Absurdly Driven looks at the world of business with a skeptical eye and a firmly rooted tongue in cheek.
Most employees and quite a few bosses dream of radical change.
Sometimes it seems too hard. Sometimes the potential of resistance is too frightening to contemplate. So the grind continues, without anyone being happy, except whoever holds the most shares.
One company, though, claims it's progressively taken a scalpel to traditional work practices and become better for it.
MT Online runs a series of websites across Latin America that help people find the best personal loans and car insurance.
Its co-founders insist that they've managed to eradicate meetings, email, and even managers and have thrived because of it.
In a post on Venture Beat, Christian Renella and Hernan Amiune say email was first to go. They describe email as "the least productive tool we can use." Yes, worse even than the carrot and the stick.
They say that email isolates information, rather than sharing it with the whole company. They also complain that email becomes the go-to place where employees go to discover what they're supposed to do next.
This encourages haphazard organization and a lack of harmony with everything else that's going on in the company.
Their solution was simply an open control panel where everyone can see what's going on at any time and can contribute to it. This does seem frighteningly open, especially as clients also have access to it.
Moreno hasn't done our project yet? What? He's at the dentist's?
The next thing they incised was meetings. They realized that engineers needed four hours of continuous work in the morning and four more in the afternoon. How daft, then, to have that interrupted by human beings wanting to do dreadful things such as talk incessantly or, even worse, pose.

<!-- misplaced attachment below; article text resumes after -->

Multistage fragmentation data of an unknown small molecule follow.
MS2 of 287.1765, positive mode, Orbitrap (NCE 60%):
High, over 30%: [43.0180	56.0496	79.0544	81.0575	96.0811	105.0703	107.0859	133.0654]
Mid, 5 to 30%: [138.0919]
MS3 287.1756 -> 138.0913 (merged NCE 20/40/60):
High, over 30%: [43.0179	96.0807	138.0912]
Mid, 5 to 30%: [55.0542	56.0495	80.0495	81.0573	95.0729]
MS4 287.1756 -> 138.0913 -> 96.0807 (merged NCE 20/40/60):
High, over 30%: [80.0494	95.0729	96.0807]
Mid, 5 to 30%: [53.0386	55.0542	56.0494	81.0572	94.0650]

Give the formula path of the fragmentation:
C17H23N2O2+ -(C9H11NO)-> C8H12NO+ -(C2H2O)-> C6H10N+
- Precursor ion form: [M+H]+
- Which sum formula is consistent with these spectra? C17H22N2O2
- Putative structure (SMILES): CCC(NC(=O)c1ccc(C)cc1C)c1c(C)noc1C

So MT Online uses the same control panel that buried email. If something is urgent, the coder can continue along his coding way and answer it through group chat when he or she has a moment.
The other advantage the co-founders see is that everything is written down. So anyone new can walk right into the control panel or the chat tool and know immediately what has been going on and what decisions have been made.
Yes, but then no one can bring cookies for the three-hour meeting.
The eight-year-old company still had the itch to swing its scythe. So it cut out managers. This is many an engineer's dream. They imagine that no one will nag them and therefore everything will dance to their tune in rhythmic joy.
Again, this went back to the holy control panel. Why have managers telling you what to do when the control panel already shows you what needs to be done? And in any case, when robots come in, this is how work will be any way. Well, for those humans who still have a job.
To make this all work, MT Online claims it couldn't hire just anyone. The company--after eight years it still calls itself a startup, which is charming--says it hires "proactive engineers." They incentivize these rare beings by suggesting that one day they could become part-owners.
Renella and Amiune explain their management philosophy like this: "We give total autonomy to our team members and delegate them responsibility. We measure their performance exclusively by results."
Ah, but one person's result can be another's problem. One person's autonomy can be another's arrogance or recalcitrance.
Perhaps MT Online manages (or, rather doesn't) to enjoy personalities who happen to mesh in a spirited commune of capitalism.
Certainly, the company claims that everyone works only four days a week, which in America is called the week of July 4.
It's a company of only 36 employees. Perhaps this style of non-management works for a company that size.
What would happen if, say, GE tried it?